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Small Cells in the Public Right-of-Way

Written by: Thomas W. Hildreth

Published in NH Bar News (May 15, 2019)

Since the advent of the smart phone in 2007, the year-over-year growth in throughput demand on the nation’s wireless communications infrastructure has been meteoric. In response to that demand, and to lay the foundation for the next generation of wireless services (5G), mobile network operators (MNO) are seeking to densify their networks with “small cells.” At the same time, recent changes in federal and state law are paving the way for small cells nationwide and, particularly, here in New Hampshire.

About Small Cells

Small cells utilize utility poles, street lights, signs, traffic signal poles, and similar “street furniture” to place an antenna, RF radios, and support equipment at the pole locations to enhance network coverage and data speeds for the communities served. Designs typically involve attaching to a utility pole a single canister antenna, about the size of three one-gallon paint cans stacked on top of each other, within the communications space or upon the top of the pole, depending on pole owner requirements.  The antenna is connected with cables running down the pole to one or two remote radio heads attached to the pole, and a radio disconnect switch that will power down the equipment if crews will be working on or near the antenna, along with a power meter. Small cells are connected to MNO networks by dark fiber. The deployments are designed to blend into the existing environment as much as possible, typically utilizing existing pole locations, with equipment that resembles existing utility gear.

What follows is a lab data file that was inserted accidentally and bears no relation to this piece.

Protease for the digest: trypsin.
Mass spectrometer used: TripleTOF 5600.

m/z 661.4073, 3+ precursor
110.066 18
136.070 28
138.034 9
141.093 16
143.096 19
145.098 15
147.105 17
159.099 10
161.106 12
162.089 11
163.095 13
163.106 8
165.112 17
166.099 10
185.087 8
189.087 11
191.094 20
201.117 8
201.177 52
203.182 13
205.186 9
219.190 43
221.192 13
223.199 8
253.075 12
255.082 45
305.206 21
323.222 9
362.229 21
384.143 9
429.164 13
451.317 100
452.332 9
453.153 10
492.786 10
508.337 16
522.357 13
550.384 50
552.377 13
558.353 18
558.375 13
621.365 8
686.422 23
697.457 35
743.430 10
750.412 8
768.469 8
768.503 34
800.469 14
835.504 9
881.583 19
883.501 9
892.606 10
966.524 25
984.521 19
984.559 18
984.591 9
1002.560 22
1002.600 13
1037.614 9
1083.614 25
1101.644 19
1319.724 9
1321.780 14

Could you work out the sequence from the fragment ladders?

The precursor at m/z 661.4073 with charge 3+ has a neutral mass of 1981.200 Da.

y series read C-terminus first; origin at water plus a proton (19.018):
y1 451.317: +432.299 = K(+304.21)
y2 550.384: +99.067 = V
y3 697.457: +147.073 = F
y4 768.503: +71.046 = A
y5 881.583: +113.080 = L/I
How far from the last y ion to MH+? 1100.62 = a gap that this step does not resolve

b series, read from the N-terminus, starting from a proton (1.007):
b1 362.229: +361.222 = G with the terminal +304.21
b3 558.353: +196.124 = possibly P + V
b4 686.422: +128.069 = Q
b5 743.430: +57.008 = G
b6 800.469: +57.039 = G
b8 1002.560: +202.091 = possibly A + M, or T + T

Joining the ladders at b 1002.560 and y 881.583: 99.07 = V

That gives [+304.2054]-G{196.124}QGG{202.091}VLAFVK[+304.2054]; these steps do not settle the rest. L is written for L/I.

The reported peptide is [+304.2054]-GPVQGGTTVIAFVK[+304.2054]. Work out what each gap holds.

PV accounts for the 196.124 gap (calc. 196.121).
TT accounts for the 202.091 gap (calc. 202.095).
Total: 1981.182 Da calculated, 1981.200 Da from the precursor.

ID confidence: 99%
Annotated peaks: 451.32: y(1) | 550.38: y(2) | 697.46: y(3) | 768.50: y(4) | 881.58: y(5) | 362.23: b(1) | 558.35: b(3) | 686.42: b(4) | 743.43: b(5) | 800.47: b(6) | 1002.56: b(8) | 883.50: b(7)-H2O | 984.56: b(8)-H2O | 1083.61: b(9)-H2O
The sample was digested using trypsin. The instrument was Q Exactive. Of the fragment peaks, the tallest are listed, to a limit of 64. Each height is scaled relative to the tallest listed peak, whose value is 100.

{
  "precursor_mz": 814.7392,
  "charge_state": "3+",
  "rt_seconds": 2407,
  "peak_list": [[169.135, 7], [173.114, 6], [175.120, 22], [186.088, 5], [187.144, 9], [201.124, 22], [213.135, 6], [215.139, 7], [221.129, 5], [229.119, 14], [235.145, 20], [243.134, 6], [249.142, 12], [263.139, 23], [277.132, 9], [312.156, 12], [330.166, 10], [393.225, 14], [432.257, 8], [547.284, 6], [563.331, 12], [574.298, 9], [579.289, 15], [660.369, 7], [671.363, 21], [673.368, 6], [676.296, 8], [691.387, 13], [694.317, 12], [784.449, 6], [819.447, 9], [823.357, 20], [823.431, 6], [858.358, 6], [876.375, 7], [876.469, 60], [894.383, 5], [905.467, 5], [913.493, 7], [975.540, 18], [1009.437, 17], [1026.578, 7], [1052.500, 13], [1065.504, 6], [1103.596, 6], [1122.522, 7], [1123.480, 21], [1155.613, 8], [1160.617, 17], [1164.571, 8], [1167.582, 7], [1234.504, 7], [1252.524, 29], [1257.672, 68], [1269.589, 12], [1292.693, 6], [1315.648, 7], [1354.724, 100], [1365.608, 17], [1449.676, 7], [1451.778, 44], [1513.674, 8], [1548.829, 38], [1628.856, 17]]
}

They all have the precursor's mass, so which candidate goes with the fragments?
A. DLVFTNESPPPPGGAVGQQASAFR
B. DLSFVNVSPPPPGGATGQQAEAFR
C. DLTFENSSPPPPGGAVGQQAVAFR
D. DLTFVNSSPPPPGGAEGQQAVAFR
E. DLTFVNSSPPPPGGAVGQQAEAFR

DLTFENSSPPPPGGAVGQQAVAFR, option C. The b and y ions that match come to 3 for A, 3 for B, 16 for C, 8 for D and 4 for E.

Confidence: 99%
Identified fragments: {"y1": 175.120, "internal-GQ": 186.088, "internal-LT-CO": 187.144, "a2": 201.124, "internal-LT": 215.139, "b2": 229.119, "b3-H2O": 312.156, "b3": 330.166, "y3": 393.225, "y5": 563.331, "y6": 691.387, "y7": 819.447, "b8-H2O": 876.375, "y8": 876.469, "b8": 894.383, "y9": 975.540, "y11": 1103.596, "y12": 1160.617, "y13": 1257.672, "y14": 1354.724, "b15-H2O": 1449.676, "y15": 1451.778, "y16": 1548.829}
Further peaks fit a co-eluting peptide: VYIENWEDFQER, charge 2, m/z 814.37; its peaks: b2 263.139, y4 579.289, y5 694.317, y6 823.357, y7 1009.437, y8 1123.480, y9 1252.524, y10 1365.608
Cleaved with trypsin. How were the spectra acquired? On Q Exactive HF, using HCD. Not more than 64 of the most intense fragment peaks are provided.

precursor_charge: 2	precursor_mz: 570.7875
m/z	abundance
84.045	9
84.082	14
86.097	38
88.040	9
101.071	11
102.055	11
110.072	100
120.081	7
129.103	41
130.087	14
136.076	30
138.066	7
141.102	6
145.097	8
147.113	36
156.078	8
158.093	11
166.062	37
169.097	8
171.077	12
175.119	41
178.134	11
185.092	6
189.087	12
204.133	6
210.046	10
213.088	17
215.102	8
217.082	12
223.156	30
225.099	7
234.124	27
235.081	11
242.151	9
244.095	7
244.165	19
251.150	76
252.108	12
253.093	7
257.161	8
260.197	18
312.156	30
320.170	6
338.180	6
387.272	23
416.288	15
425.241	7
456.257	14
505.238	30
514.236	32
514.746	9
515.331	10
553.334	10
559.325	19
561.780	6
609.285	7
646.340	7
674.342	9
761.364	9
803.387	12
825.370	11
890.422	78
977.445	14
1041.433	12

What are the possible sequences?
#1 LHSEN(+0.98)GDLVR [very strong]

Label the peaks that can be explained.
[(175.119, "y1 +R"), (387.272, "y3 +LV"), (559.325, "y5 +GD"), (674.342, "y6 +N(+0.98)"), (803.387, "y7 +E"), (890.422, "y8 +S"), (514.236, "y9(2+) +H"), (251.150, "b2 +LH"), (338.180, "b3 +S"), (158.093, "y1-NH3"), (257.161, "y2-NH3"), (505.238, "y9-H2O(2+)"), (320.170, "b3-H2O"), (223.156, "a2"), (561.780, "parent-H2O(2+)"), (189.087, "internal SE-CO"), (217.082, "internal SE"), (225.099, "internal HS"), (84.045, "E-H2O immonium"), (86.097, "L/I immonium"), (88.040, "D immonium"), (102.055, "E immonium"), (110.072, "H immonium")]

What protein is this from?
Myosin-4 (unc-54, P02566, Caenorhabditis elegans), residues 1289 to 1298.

Utility Pole Owners Required to Permit Wireless Pole Attachments under Federal and State Law

Utility poles are typically jointly owned by the local electricity provider and the incumbent land-line telephone service provider. The federal Pole Attachment Act (47 USC §224) requires utility pole owners to grant non-discriminatory pole attachment rights to federally licensed wireless communications carriers. New Hampshire law imposes a similar obligation (N.H. RSA 374: 34-a; N.H. Code Admin. Rules PUC Part 1301).

Utility pole owners may deny an attachment request in only three cases: (1) where there is insufficient capacity; (2) for reasons of safety, reliability, and generally applicable engineering purposes; or (3) where the pole owner lacks authority (47 U.S.C. § 224(f)(2); N.H. Code Admin. Rules PUC 1301.01). As a result of these laws, by the time a wireless carrier is ready to deploy a small cell in a particular municipality, the carrier already holds licenses from the pole owners allowing the attachment. 

FCC Order Breaks Down Barriers Nationwide

In late September 2018, the FCC adopted an order entitled: “Accelerating Wireless Broadband Deployment by Removing Barriers to Infrastructure Investment, FCC 18-133, WT Docket No. 17-79, 85 FR 51867 (the “Order”), which took effect on January 14, 2019. The Order defines small wireless facilities by objective measures and establishes substantive regulations concerning permissible fees, shot-clocks for taking action on applications, aesthetic standards, and other non-fee requirements relating to the siting of small wireless facilities.